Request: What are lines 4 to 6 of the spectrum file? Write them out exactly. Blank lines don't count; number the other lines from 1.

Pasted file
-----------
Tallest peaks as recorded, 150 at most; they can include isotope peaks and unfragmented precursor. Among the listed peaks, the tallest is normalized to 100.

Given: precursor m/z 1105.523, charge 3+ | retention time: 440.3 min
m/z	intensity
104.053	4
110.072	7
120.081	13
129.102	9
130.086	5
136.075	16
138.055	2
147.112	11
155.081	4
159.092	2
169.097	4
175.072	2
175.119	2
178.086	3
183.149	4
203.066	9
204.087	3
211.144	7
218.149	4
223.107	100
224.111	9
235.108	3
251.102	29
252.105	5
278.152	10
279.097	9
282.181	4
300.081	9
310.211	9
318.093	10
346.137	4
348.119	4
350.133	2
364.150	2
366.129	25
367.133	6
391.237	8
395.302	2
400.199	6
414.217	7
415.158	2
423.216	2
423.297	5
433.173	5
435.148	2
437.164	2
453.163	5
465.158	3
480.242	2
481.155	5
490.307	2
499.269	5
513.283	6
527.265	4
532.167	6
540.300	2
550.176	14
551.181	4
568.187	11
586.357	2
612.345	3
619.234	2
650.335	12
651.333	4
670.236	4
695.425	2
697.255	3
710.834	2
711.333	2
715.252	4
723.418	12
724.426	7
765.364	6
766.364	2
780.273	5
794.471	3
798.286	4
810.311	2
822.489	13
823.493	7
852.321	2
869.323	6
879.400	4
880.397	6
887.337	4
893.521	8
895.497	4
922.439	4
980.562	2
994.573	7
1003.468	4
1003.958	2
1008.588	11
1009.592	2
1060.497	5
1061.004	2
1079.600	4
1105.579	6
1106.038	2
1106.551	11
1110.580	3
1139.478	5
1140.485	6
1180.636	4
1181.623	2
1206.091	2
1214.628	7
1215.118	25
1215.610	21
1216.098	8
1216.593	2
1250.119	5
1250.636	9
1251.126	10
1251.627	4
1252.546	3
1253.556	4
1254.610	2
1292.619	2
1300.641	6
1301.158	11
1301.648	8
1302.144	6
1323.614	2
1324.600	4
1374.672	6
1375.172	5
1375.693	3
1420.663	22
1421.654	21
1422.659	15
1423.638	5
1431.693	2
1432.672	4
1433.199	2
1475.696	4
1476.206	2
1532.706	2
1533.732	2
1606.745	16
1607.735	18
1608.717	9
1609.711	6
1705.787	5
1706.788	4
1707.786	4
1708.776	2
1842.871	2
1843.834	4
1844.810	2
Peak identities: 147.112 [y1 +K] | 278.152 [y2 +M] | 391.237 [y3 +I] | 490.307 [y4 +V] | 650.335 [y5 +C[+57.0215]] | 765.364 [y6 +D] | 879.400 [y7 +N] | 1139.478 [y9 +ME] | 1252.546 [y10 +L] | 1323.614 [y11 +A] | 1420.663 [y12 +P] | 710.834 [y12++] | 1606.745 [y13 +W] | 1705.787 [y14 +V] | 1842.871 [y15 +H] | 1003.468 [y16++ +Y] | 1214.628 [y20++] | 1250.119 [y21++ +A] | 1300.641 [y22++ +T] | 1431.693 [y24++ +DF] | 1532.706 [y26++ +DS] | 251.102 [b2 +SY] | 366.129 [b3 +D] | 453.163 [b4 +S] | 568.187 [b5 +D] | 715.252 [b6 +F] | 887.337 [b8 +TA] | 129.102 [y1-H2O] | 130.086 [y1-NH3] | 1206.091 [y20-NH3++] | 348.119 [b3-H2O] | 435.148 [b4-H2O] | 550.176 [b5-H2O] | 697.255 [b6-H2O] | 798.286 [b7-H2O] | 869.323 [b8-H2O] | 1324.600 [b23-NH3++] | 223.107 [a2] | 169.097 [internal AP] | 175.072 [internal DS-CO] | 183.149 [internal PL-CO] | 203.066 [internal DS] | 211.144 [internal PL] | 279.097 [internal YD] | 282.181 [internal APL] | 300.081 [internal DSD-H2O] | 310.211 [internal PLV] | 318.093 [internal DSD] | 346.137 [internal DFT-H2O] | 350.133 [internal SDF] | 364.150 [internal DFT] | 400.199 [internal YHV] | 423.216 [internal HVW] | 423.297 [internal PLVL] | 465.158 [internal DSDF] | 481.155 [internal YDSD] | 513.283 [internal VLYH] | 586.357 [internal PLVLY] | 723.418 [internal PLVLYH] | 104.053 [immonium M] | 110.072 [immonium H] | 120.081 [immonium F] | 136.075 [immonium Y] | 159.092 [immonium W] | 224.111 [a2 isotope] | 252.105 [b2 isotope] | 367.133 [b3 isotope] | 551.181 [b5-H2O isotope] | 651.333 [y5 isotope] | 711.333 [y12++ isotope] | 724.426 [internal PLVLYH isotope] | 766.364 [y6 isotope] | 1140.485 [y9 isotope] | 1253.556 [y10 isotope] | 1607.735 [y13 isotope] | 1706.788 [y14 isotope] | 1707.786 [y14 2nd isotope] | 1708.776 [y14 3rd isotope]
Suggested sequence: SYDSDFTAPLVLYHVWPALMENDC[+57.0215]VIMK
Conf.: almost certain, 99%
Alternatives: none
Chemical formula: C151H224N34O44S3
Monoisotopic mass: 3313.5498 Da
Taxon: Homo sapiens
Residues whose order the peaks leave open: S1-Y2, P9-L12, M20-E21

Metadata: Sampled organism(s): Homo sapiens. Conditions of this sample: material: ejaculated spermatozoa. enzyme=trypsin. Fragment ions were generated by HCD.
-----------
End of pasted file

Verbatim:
104.053	4
110.072	7
120.081	13